in Chapter 1, we will always assume that the spacetimes of interest are
globally hyperbolic, that is, they have a Cauchy surface. Any globally hyperbolic
spacetime can be completely foliated (i.e. sliced into three-dimensional cuts) in
such a way that each three-dimensional slice is spacelike (see Figure 2.1). We
can identify the foliation with the level sets of a parameter t which can then be
considered a universal time function (but we should keep in mind that t will not
necessarily coincide with the proper time of any particular observer). Because
of this fact, such a foliation of spacetime into spatial hypersurfaces is often also
called a synchronization."

19. Sep 22, 2011

### keithdow

Thanks. It is obvious that I will have to write the computer program and run the simulation myself to get the answer. I can probably get a paper out of it.

20. Sep 22, 2011

### PAllen

Your quote of this shows your misunderstanding. As noted in the quote itself, this foliation does not represent global simultaneity for any observer, nor does it represent time according to any possible single clock (in general).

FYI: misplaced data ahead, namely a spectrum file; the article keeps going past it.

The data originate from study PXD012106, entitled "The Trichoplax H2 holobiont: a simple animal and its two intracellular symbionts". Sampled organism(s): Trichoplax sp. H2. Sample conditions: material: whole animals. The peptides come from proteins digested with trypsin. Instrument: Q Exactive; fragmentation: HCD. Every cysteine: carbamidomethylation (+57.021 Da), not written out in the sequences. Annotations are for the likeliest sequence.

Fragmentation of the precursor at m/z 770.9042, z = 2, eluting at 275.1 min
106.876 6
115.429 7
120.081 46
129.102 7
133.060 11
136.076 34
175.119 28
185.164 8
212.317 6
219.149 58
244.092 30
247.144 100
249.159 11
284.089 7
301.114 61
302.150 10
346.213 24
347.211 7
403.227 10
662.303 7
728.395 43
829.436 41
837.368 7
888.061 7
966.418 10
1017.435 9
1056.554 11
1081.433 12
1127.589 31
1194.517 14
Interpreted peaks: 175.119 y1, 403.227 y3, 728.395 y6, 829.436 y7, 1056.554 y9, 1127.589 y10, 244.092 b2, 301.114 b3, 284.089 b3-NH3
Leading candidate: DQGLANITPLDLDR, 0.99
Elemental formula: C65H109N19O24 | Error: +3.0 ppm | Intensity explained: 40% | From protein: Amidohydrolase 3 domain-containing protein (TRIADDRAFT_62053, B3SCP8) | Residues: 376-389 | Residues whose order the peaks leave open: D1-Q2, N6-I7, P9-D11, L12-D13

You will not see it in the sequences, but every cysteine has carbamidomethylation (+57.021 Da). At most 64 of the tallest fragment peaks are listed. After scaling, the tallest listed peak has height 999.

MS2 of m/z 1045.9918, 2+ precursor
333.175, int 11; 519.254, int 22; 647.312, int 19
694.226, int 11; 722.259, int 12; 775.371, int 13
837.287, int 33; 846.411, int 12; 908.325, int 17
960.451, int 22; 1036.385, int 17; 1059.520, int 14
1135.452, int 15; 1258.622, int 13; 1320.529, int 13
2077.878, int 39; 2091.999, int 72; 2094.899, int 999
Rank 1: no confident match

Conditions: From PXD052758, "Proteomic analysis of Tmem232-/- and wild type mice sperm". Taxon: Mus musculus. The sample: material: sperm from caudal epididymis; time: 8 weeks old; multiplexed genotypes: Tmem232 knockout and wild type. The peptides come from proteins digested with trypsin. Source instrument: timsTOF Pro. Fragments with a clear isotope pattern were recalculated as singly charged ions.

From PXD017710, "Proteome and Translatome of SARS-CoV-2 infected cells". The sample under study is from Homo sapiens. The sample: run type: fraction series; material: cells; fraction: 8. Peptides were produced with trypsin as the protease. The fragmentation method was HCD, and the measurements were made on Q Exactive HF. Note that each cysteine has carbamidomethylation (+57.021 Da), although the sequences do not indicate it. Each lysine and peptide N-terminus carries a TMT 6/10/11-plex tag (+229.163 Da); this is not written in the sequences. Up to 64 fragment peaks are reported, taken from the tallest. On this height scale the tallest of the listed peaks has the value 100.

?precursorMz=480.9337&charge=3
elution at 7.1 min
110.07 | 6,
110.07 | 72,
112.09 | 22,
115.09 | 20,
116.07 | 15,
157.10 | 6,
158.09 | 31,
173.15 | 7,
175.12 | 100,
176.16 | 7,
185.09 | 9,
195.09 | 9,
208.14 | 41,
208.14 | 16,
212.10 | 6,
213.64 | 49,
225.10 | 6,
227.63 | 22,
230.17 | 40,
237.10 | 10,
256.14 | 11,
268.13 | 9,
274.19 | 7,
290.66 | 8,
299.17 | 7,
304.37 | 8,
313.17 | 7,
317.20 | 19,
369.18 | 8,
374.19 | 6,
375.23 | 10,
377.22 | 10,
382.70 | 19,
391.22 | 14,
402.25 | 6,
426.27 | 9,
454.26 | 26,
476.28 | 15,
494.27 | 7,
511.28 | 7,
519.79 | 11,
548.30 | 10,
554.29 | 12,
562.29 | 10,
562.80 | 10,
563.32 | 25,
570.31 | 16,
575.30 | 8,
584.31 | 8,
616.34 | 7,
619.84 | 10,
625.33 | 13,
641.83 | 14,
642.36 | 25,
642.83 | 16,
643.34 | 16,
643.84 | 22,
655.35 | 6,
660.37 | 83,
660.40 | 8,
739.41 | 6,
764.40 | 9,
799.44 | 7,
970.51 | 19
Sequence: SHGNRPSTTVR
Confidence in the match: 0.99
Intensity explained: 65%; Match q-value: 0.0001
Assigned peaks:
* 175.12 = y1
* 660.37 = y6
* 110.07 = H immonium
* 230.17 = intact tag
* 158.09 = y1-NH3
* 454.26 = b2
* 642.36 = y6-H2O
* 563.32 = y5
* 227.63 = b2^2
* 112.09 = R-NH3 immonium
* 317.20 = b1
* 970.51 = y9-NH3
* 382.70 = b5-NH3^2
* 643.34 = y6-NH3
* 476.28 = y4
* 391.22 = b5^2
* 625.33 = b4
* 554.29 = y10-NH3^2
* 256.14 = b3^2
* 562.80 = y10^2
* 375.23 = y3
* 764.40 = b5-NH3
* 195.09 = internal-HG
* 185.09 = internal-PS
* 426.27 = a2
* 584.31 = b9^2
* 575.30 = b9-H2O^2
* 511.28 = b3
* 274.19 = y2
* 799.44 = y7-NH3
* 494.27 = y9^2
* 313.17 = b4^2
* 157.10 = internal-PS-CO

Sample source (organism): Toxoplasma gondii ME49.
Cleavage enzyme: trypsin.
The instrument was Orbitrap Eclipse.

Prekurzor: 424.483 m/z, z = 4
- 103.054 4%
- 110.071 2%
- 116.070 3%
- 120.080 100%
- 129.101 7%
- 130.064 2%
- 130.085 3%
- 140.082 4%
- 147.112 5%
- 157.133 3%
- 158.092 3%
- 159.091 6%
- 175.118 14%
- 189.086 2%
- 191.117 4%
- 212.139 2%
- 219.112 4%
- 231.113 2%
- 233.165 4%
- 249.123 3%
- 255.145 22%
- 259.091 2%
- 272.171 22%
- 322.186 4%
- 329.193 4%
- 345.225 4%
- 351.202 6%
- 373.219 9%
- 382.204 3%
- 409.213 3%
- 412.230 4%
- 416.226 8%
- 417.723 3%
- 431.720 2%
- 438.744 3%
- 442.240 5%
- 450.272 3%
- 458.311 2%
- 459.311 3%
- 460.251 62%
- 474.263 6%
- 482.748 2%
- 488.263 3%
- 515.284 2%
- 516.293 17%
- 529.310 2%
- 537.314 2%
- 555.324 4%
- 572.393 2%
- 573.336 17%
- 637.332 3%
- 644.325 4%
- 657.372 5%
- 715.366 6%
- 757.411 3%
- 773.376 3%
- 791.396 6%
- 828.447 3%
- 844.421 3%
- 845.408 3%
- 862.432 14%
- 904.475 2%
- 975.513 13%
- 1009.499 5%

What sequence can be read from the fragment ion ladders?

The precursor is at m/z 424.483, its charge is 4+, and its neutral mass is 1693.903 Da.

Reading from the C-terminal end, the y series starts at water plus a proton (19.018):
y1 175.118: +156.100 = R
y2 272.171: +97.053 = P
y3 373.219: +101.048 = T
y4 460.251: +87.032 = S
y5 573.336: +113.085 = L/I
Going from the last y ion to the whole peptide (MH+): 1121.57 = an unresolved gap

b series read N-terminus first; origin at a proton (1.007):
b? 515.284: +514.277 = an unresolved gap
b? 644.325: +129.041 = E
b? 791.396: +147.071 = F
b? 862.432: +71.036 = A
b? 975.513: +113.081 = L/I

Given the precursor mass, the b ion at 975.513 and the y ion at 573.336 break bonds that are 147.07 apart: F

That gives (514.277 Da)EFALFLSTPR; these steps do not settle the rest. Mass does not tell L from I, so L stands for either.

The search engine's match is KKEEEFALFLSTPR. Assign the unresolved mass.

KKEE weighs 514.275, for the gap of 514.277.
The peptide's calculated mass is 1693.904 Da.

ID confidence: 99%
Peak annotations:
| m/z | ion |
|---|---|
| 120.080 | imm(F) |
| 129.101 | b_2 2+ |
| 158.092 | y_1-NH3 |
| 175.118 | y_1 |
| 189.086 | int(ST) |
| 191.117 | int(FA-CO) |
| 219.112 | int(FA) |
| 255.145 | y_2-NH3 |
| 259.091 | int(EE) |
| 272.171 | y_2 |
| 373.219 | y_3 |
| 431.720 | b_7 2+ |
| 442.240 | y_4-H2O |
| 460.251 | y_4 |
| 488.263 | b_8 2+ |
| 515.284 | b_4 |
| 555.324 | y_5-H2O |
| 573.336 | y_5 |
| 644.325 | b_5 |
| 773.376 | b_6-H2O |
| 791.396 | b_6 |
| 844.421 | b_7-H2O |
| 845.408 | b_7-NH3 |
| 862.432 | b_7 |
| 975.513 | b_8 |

I did propose a way you could arbitrarily correlate the distant clock and the infalling clock from the point of view of the infalling clock. This is possible. It is not possible (in any meaningful way) to do it from the point of view of the distant clock. This asymmetry is coupled to the definition of an event horizon.

[EDIT: note that the described foliation is incredibly non-unique with no way to prefer one slicing over another. In any manifold where you can do this slicing, there are generally aleph-2 distinct ways to do it, with no way to prefer one over the other - because (unlike Lorentz simultaneity in flat spacetime) there is no physical basis to prefer one over the other.]